Posts Tagged Water
Watch this: Sometimes a short video can get a message across much faster than a more lengthy article. Such is the case here where a crew from Spotlight CA investigates what happens when oil mixes with our water sources. Now that oil drilling is taking place right in the middle of fields where farming is actively taking place and massive amounts of water are used to extract fossil fuels, some of that same water is ending up as the irrigation source for various crops. What could go wrong?
Reporter Kiran Deol meets a “watchdog farmer, a maverick water scientist and a public health expert who are all taking action to ensure our safety.” As they investigate the situation, a farmer named Frantz asks “An orange is 90 percent water when it gets to the consumer … where did that water come from? It’s the irrigation water. If the irrigation water is toxic even at very tiny amounts, is there a tiny amount of toxicity now in the fruit? Nobody has tested that yet.” As the story says, we (and particularly the oil companies) could be doing a lot more to ensure the purity of the water, but they are simply not. I guess they don’t have to so they probably won’t until that changes.
We, the consumers, need to wake up and be diligently, maybe radically, active.
Read this: The link below, to an article in The Nation Magazine, by Michelle Chen, looks at the water crisis in the USA. We take too many things for granted, until they become unavailable or unaffordable and in the last 20 – 30 years water has entered that category. Making it worse, we have added an additional problem to it’s availability – it increasingly may be “unsafe”. Varying factors emphasizing the value of water should be everyday news headlines, but sadly they are not. Some of them follow here:
- “Failing septic systems”
- “Expanding and unabated groundwater pollution from synthetic fertilizers and pesticides contaminating local groundwater aquifers”
- “Service cuts as a ‘scandalous practice, heaved onto the backs of people too poor to pay the rising costs of fresh water'”
- “Drought ravaging farmlands”
- “Sagging infrastructures”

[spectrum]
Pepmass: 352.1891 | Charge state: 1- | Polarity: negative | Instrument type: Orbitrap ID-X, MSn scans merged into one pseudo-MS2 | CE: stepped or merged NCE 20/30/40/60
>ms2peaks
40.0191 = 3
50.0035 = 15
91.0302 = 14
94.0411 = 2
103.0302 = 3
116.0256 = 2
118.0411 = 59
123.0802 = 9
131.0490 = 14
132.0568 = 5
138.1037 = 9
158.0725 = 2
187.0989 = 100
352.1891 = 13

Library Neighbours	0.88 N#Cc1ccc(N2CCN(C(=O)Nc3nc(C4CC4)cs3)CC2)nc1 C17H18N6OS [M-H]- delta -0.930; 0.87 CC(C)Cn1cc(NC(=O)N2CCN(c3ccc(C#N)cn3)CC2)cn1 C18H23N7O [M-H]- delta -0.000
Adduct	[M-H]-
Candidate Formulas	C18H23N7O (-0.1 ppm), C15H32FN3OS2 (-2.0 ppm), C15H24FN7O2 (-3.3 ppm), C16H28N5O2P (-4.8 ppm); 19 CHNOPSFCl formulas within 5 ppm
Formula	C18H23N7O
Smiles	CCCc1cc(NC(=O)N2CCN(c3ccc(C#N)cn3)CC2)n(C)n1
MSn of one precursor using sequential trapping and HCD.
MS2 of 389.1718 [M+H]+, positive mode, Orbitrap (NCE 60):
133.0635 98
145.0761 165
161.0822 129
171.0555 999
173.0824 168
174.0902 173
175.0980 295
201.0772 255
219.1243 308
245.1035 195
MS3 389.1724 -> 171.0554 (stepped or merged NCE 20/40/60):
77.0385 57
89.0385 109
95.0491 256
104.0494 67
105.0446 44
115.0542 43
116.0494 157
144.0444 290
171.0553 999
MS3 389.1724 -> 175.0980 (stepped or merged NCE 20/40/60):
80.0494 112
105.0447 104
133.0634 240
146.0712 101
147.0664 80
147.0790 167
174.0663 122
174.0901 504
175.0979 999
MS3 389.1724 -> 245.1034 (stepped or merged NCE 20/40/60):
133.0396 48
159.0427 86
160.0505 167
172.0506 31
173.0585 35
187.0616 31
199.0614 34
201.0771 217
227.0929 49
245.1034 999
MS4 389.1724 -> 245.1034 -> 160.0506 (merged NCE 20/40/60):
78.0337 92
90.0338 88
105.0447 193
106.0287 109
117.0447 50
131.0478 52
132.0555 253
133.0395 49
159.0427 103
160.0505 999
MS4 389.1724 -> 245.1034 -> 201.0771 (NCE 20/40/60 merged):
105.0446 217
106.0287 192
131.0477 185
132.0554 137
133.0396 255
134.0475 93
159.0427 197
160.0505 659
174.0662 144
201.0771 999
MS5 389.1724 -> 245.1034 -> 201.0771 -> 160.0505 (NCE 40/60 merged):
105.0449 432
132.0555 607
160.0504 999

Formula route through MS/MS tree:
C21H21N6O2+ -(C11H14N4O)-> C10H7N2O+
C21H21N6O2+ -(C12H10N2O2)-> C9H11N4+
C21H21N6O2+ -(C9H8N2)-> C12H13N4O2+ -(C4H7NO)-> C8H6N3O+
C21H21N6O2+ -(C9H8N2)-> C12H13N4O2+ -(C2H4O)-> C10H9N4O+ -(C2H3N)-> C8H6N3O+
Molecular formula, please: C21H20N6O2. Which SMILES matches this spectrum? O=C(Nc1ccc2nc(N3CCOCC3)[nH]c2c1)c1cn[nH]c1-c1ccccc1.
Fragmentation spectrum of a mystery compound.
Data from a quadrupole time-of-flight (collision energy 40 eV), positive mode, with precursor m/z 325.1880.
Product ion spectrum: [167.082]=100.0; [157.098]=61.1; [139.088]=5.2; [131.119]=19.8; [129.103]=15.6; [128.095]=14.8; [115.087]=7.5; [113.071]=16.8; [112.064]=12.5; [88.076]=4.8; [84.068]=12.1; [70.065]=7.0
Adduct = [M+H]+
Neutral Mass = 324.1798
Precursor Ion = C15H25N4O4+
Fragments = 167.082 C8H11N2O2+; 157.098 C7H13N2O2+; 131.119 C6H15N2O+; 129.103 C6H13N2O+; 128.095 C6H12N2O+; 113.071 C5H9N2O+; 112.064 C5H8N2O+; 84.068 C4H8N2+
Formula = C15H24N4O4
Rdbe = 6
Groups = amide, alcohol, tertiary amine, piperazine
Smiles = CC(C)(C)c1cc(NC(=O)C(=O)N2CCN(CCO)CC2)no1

- “Intensifying weather disasters … threatening basic water and sanitation resources for the urban poor.”
There are many more examples and the specifics of the stories make you cringe, but don’t seem to motivate action on the part of our congressional representatives. In ” Lowndes County, AL … (with about) 5100 households, half have failing septic systems or none at all,” and children are “living and playing among raw sewage.” Just another example of inequality! Of course Climate Change is also a factor, ” looming over all the immediate water crises … were the intensifying global resource pressures tied to climate risk.” With the “corporate privatization of the water system. ‘Government permits the agricultural industry to shift the burden to pay for its pollution to the people least able to afford it,”” and they simply cannot. “Detroit’s austerity (program) created a humanitarian crisis. Tens of thousands of residents had their water services cut in February of 2014, amid the city’s economic collapse.” This seems to be a basic humanity dilemma, not expected in the USA and Human rights groups such as “US Human Rights Network” are speaking out, even going to the United Nations, attempting to shame the US into action. But, the urgency of this water crisis doesn’t seem to take root. Congress and the media don’t mention it. You have to search Google to find any real coverage.
Read the entire article below and support efforts to ensure water is a reliable human right that should be protected by the US government (damn the corporations) and be an example worldwide.
|California Water||Read this: “About 20 percent of the groundwater that Californians rely on to keep their taps flowing carries high concentrations of contaminants like arsenic, uranium, and nitrate.” How’s that for a shocker? A “ten-year US Geological Survey study of 11,000 public-water wells across the state” The findings were not reassuring as “naturally occurring trace elements like arsenic, manganese, and uranium turned up at high levels much more commonly than did agriculture-related chemicals like nitrate.” As you would expect, different areas within California have different problems, but high readings of chemicals such as these are very disturbing. Read this short article by Tom Philpott of Mother Jones to get more details.http://www.motherjones.com/tom-philpott/2015/07/california-groundwater-not-just-vanishing-also-widely-contaminated|